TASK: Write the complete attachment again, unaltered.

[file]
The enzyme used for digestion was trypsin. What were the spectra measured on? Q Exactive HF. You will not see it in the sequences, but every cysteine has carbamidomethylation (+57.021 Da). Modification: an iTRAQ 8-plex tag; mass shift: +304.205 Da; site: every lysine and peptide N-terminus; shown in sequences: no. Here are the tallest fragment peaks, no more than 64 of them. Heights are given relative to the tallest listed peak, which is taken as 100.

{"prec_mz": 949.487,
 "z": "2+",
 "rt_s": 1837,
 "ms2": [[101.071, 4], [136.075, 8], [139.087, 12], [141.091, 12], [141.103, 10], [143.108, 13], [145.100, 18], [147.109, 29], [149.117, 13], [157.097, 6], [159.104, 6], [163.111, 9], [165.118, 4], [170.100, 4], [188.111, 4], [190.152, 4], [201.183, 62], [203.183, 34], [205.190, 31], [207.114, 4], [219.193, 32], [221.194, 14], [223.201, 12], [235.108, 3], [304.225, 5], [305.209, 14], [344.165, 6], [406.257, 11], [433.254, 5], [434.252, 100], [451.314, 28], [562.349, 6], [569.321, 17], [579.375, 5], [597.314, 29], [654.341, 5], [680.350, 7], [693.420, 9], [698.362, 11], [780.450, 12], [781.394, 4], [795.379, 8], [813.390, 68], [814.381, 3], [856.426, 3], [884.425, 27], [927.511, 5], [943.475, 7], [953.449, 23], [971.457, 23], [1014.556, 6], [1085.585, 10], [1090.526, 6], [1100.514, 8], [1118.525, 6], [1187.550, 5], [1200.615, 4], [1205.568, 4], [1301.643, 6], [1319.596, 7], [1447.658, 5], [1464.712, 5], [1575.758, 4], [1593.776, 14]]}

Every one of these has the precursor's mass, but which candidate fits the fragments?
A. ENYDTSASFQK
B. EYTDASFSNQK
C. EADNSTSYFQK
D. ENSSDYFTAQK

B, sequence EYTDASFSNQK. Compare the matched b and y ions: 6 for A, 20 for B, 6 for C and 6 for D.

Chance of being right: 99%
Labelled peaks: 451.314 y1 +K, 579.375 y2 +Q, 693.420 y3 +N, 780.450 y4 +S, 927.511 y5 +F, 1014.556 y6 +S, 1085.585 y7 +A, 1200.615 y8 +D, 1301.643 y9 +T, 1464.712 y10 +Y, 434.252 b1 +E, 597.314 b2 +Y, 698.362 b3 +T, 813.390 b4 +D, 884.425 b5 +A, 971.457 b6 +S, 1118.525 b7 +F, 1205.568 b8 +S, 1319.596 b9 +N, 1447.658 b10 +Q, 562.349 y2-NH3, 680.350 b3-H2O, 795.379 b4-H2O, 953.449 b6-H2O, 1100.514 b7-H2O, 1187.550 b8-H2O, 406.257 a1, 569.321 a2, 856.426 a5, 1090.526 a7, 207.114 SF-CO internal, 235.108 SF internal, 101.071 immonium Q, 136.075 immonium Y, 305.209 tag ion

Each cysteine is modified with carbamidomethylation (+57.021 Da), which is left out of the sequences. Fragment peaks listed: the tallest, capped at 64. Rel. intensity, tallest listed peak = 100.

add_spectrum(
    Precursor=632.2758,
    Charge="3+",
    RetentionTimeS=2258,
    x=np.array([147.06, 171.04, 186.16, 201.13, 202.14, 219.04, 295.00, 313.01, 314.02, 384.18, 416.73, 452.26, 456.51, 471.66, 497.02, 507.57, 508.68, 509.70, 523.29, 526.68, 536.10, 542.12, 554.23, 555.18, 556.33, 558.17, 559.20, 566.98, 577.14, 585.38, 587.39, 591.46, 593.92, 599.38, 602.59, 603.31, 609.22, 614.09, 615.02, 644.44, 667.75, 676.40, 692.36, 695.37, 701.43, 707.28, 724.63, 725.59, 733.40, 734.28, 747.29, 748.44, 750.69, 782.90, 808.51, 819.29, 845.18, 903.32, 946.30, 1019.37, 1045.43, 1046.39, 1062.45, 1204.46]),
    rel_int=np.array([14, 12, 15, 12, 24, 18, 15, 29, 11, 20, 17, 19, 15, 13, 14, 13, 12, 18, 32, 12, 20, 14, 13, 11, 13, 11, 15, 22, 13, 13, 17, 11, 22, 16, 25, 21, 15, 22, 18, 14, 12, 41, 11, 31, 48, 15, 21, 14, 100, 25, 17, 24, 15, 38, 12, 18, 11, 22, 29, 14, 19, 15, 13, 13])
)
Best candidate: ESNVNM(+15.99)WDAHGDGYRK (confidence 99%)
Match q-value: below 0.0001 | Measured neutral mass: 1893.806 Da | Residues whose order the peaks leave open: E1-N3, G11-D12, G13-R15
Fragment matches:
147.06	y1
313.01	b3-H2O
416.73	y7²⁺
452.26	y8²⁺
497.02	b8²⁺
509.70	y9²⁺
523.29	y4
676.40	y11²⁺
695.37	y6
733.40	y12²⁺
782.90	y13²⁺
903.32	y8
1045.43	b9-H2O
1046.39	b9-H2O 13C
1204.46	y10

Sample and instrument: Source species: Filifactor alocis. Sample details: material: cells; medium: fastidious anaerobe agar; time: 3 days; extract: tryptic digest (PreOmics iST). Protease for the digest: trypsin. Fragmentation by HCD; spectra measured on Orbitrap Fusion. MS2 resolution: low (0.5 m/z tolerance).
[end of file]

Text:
The enzyme used for digestion was trypsin. What were the spectra measured on? Q Exactive HF. You will not see it in the sequences, but every cysteine has carbamidomethylation (+57.021 Da). Modification: an iTRAQ 8-plex tag; mass shift: +304.205 Da; site: every lysine and peptide N-terminus; shown in sequences: no. Here are the tallest fragment peaks, no more than 64 of them. Heights are given relative to the tallest listed peak, which is taken as 100.

{"prec_mz": 949.487,
 "z": "2+",
 "rt_s": 1837,
 "ms2": [[101.071, 4], [136.075, 8], [139.087, 12], [141.091, 12], [141.103, 10], [143.108, 13], [145.100, 18], [147.109, 29], [149.117, 13], [157.097, 6], [159.104, 6], [163.111, 9], [165.118, 4], [170.100, 4], [188.111, 4], [190.152, 4], [201.183, 62], [203.183, 34], [205.190, 31], [207.114, 4], [219.193, 32], [221.194, 14], [223.201, 12], [235.108, 3], [304.225, 5], [305.209, 14], [344.165, 6], [406.257, 11], [433.254, 5], [434.252, 100], [451.314, 28], [562.349, 6], [569.321, 17], [579.375, 5], [597.314, 29], [654.341, 5], [680.350, 7], [693.420, 9], [698.362, 11], [780.450, 12], [781.394, 4], [795.379, 8], [813.390, 68], [814.381, 3], [856.426, 3], [884.425, 27], [927.511, 5], [943.475, 7], [953.449, 23], [971.457, 23], [1014.556, 6], [1085.585, 10], [1090.526, 6], [1100.514, 8], [1118.525, 6], [1187.550, 5], [1200.615, 4], [1205.568, 4], [1301.643, 6], [1319.596, 7], [1447.658, 5], [1464.712, 5], [1575.758, 4], [1593.776, 14]]}

Every one of these has the precursor's mass, but which candidate fits the fragments?
A. ENYDTSASFQK
B. EYTDASFSNQK
C. EADNSTSYFQK
D. ENSSDYFTAQK

B, sequence EYTDASFSNQK. Compare the matched b and y ions: 6 for A, 20 for B, 6 for C and 6 for D.

Chance of being right: 99%
Labelled peaks: 451.314 y1 +K, 579.375 y2 +Q, 693.420 y3 +N, 780.450 y4 +S, 927.511 y5 +F, 1014.556 y6 +S, 1085.585 y7 +A, 1200.615 y8 +D, 1301.643 y9 +T, 1464.712 y10 +Y, 434.252 b1 +E, 597.314 b2 +Y, 698.362 b3 +T, 813.390 b4 +D, 884.425 b5 +A, 971.457 b6 +S, 1118.525 b7 +F, 1205.568 b8 +S, 1319.596 b9 +N, 1447.658 b10 +Q, 562.349 y2-NH3, 680.350 b3-H2O, 795.379 b4-H2O, 953.449 b6-H2O, 1100.514 b7-H2O, 1187.550 b8-H2O, 406.257 a1, 569.321 a2, 856.426 a5, 1090.526 a7, 207.114 SF-CO internal, 235.108 SF internal, 101.071 immonium Q, 136.075 immonium Y, 305.209 tag ion

Each cysteine is modified with carbamidomethylation (+57.021 Da), which is left out of the sequences. Fragment peaks listed: the tallest, capped at 64. Rel. intensity, tallest listed peak = 100.

add_spectrum(
    Precursor=632.2758,
    Charge="3+",
    RetentionTimeS=2258,
    x=np.array([147.06, 171.04, 186.16, 201.13, 202.14, 219.04, 295.00, 313.01, 314.02, 384.18, 416.73, 452.26, 456.51, 471.66, 497.02, 507.57, 508.68, 509.70, 523.29, 526.68, 536.10, 542.12, 554.23, 555.18, 556.33, 558.17, 559.20, 566.98, 577.14, 585.38, 587.39, 591.46, 593.92, 599.38, 602.59, 603.31, 609.22, 614.09, 615.02, 644.44, 667.75, 676.40, 692.36, 695.37, 701.43, 707.28, 724.63, 725.59, 733.40, 734.28, 747.29, 748.44, 750.69, 782.90, 808.51, 819.29, 845.18, 903.32, 946.30, 1019.37, 1045.43, 1046.39, 1062.45, 1204.46]),
    rel_int=np.array([14, 12, 15, 12, 24, 18, 15, 29, 11, 20, 17, 19, 15, 13, 14, 13, 12, 18, 32, 12, 20, 14, 13, 11, 13, 11, 15, 22, 13, 13, 17, 11, 22, 16, 25, 21, 15, 22, 18, 14, 12, 41, 11, 31, 48, 15, 21, 14, 100, 25, 17, 24, 15, 38, 12, 18, 11, 22, 29, 14, 19, 15, 13, 13])
)
Best candidate: ESNVNM(+15.99)WDAHGDGYRK (confidence 99%)
Match q-value: below 0.0001 | Measured neutral mass: 1893.806 Da | Residues whose order the peaks leave open: E1-N3, G11-D12, G13-R15
Fragment matches:
147.06	y1
313.01	b3-H2O
416.73	y7²⁺
452.26	y8²⁺
497.02	b8²⁺
509.70	y9²⁺
523.29	y4
676.40	y11²⁺
695.37	y6
733.40	y12²⁺
782.90	y13²⁺
903.32	y8
1045.43	b9-H2O
1046.39	b9-H2O 13C
1204.46	y10

Sample and instrument: Source species: Filifactor alocis. Sample details: material: cells; medium: fastidious anaerobe agar; time: 3 days; extract: tryptic digest (PreOmics iST). Protease for the digest: trypsin. Fragmentation by HCD; spectra measured on Orbitrap Fusion. MS2 resolution: low (0.5 m/z tolerance).